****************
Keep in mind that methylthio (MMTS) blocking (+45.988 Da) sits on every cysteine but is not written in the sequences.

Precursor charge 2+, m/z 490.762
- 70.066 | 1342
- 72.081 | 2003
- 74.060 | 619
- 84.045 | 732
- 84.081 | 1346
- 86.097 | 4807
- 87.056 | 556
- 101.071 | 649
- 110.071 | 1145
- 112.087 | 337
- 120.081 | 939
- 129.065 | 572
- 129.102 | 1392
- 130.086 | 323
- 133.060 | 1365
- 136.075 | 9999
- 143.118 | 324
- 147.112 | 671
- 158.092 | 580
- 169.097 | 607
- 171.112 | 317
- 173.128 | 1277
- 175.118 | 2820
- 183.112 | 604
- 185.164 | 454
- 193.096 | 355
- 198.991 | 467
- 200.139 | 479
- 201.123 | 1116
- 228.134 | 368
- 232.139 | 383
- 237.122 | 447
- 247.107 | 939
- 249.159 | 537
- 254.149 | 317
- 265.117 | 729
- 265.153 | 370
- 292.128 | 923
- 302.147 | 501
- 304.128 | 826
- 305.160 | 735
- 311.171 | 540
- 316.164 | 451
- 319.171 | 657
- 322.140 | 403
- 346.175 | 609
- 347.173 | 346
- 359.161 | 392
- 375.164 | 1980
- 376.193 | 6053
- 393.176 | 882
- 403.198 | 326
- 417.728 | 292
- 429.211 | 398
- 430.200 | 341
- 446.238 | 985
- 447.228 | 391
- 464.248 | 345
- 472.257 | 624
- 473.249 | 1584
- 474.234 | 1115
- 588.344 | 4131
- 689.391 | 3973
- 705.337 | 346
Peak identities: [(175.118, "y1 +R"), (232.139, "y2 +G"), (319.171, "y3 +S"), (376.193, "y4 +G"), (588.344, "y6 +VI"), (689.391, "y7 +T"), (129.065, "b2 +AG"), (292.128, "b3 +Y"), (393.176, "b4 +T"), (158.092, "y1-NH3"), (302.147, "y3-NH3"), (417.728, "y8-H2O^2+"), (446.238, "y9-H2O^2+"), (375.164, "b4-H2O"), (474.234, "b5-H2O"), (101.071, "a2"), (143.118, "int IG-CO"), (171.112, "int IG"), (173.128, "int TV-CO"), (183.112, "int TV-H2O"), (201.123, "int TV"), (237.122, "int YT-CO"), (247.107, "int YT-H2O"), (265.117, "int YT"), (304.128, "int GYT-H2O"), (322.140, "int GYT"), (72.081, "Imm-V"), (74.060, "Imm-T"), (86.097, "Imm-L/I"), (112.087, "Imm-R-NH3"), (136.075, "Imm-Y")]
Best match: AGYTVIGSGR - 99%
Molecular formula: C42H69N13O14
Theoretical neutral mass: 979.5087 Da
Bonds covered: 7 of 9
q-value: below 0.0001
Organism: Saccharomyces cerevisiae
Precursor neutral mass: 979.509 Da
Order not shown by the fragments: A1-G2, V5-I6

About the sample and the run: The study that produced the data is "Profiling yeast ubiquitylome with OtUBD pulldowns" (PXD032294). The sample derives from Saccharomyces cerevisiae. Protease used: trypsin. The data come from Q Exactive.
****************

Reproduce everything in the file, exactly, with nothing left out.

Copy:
Keep in mind that methylthio (MMTS) blocking (+45.988 Da) sits on every cysteine but is not written in the sequences.

Precursor charge 2+, m/z 490.762
- 70.066 | 1342
- 72.081 | 2003
- 74.060 | 619
- 84.045 | 732
- 84.081 | 1346
- 86.097 | 4807
- 87.056 | 556
- 101.071 | 649
- 110.071 | 1145
- 112.087 | 337
- 120.081 | 939
- 129.065 | 572
- 129.102 | 1392
- 130.086 | 323
- 133.060 | 1365
- 136.075 | 9999
- 143.118 | 324
- 147.112 | 671
- 158.092 | 580
- 169.097 | 607
- 171.112 | 317
- 173.128 | 1277
- 175.118 | 2820
- 183.112 | 604
- 185.164 | 454
- 193.096 | 355
- 198.991 | 467
- 200.139 | 479
- 201.123 | 1116
- 228.134 | 368
- 232.139 | 383
- 237.122 | 447
- 247.107 | 939
- 249.159 | 537
- 254.149 | 317
- 265.117 | 729
- 265.153 | 370
- 292.128 | 923
- 302.147 | 501
- 304.128 | 826
- 305.160 | 735
- 311.171 | 540
- 316.164 | 451
- 319.171 | 657
- 322.140 | 403
- 346.175 | 609
- 347.173 | 346
- 359.161 | 392
- 375.164 | 1980
- 376.193 | 6053
- 393.176 | 882
- 403.198 | 326
- 417.728 | 292
- 429.211 | 398
- 430.200 | 341
- 446.238 | 985
- 447.228 | 391
- 464.248 | 345
- 472.257 | 624
- 473.249 | 1584
- 474.234 | 1115
- 588.344 | 4131
- 689.391 | 3973
- 705.337 | 346
Peak identities: [(175.118, "y1 +R"), (232.139, "y2 +G"), (319.171, "y3 +S"), (376.193, "y4 +G"), (588.344, "y6 +VI"), (689.391, "y7 +T"), (129.065, "b2 +AG"), (292.128, "b3 +Y"), (393.176, "b4 +T"), (158.092, "y1-NH3"), (302.147, "y3-NH3"), (417.728, "y8-H2O^2+"), (446.238, "y9-H2O^2+"), (375.164, "b4-H2O"), (474.234, "b5-H2O"), (101.071, "a2"), (143.118, "int IG-CO"), (171.112, "int IG"), (173.128, "int TV-CO"), (183.112, "int TV-H2O"), (201.123, "int TV"), (237.122, "int YT-CO"), (247.107, "int YT-H2O"), (265.117, "int YT"), (304.128, "int GYT-H2O"), (322.140, "int GYT"), (72.081, "Imm-V"), (74.060, "Imm-T"), (86.097, "Imm-L/I"), (112.087, "Imm-R-NH3"), (136.075, "Imm-Y")]
Best match: AGYTVIGSGR - 99%
Molecular formula: C42H69N13O14
Theoretical neutral mass: 979.5087 Da
Bonds covered: 7 of 9
q-value: below 0.0001
Organism: Saccharomyces cerevisiae
Precursor neutral mass: 979.509 Da
Order not shown by the fragments: A1-G2, V5-I6

About the sample and the run: The study that produced the data is "Profiling yeast ubiquitylome with OtUBD pulldowns" (PXD032294). The sample derives from Saccharomyces cerevisiae. Protease used: trypsin. The data come from Q Exactive.